At a time when home prices seem to be fluctuating by the day, the question of what a home is worth and how that value is determined has become a fiery debate, with appraisals at the eye of the storm. While appraisers have been condemned for inflating home prices during the boom, many builders believe that the pendulum has now swung too far in the opposite direction as appraisers hand out price tags for much less than builders or homeowners were expecting. Add in energy-efficient and green features and the equation gets even worse, builders report.

And builders aren’t the only ones complaining. "Banks are hiring subpar appraisers," says Ken Chitester, director of communications at the Chicago-based Appraisal Institute. The problem, he says, harks back to 2009, when the federal government responded to the inflated values of the boom by stipulating that firewalls must be placed between a lender and an appraiser. That led to the rise of appraisal management companies (AMCs), which act as middle men for appraisers, generally on a contract basis.

The trouble comes in, Chitester says, when AMCs take a large cut of appraisal fees, keeping prices down by forcing the appraisers to take a smaller cut than experienced appraisers used to be accustomed to. "You don’t get on the list if you don’t accept bargain bottom fees and conform to very fast turn-around times," which encourages use of the least experienced appraisers, he says. When more experienced appraisers are used, he argues, the lower rates pressure them to skimp on quality. "If you were making more money, you have to make up in quantity what you were making in higher charges."

Appraisers certainly aren’t the only ones frustrated at the current condition of things.

"I’ve got black eyes and bruised knuckles," quips Ben Spofford, owner of Aurora, Ohio-based Benjamin Builders, when asked about his experience dealing with appraisers. "A local builder really has to put up a fight."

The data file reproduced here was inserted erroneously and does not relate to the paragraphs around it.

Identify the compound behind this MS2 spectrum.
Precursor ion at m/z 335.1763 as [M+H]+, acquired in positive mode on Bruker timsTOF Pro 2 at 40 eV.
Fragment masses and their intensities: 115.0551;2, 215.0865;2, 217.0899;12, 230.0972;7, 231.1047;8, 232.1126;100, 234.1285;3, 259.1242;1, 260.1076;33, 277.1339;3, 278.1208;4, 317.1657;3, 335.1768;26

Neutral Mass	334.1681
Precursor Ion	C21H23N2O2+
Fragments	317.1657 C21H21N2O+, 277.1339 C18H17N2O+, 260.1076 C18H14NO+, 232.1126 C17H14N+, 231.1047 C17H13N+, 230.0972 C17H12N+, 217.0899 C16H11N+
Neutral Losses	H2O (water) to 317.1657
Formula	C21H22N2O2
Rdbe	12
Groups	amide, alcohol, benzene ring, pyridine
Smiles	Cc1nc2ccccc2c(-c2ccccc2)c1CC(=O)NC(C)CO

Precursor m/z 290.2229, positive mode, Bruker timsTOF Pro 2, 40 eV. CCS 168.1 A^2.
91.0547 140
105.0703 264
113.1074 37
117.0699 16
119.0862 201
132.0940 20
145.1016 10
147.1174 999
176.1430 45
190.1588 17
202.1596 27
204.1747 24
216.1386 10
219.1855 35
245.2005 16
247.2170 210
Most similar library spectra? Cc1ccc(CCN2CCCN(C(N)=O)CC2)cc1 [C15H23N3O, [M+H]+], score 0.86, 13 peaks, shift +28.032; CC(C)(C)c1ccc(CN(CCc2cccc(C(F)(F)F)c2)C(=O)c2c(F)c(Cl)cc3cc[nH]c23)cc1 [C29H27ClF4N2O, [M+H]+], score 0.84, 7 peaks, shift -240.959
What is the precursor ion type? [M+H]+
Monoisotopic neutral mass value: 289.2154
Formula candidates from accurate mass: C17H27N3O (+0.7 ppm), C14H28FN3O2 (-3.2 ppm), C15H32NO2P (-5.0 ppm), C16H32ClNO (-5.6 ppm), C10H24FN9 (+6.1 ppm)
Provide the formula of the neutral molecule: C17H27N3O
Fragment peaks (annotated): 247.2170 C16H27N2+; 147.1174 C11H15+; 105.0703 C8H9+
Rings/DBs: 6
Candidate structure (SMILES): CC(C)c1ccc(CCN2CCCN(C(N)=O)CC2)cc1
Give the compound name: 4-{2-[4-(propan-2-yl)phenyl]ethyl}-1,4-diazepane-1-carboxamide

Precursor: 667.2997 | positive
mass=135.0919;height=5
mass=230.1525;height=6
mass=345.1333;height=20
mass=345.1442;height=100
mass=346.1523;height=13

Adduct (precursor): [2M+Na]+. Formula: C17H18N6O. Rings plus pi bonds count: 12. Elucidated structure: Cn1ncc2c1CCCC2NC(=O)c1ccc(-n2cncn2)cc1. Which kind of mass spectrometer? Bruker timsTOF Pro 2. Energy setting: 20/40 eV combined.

A main point of contention Spofford and other builders cite is appraisers’ use of foreclosures as comparable properties. That comparison may be legitimate, Spofford says, "but it has to be apples to apples. That repossessed property has to be in pristine condition to be equivalent. A listed foreclosure at a comparable square footage may still need a lot of work."

But the equation is somewhat more complicated, says Betty Graham, senior vice president of operations at Fairway Independent Mortgage Corp., a national mortgage financing firm that also deals in appraisals. While agreeing that new construction requires new-construction comps whenever possible, Graham argues that if foreclosures are a prominent feature in a given market, they affect home values for the entire neighborhood, new or used.

In an effort to avoid the foreclosures-as-comparables mess, many builders are aiming for niches that foreclosures don’t fit. "When you’re building on family land or larger parcels or custom stuff, the [appraisal] battle can be won, but it won’t be if you don’t fight for it," says Chad Ray, owner of Olde Heritage Builders in Zebulon, N.C. "But if you’ve got five foreclosures and three short sales [comparable to your property], I don’t have the answer. How do you win that battle?"

Another differentiator, of course, is green and energy-efficient features. But while helping fight off some comparables, the nature of these features also makes them some of the hardest to have recognized on an appraiser’s checklist.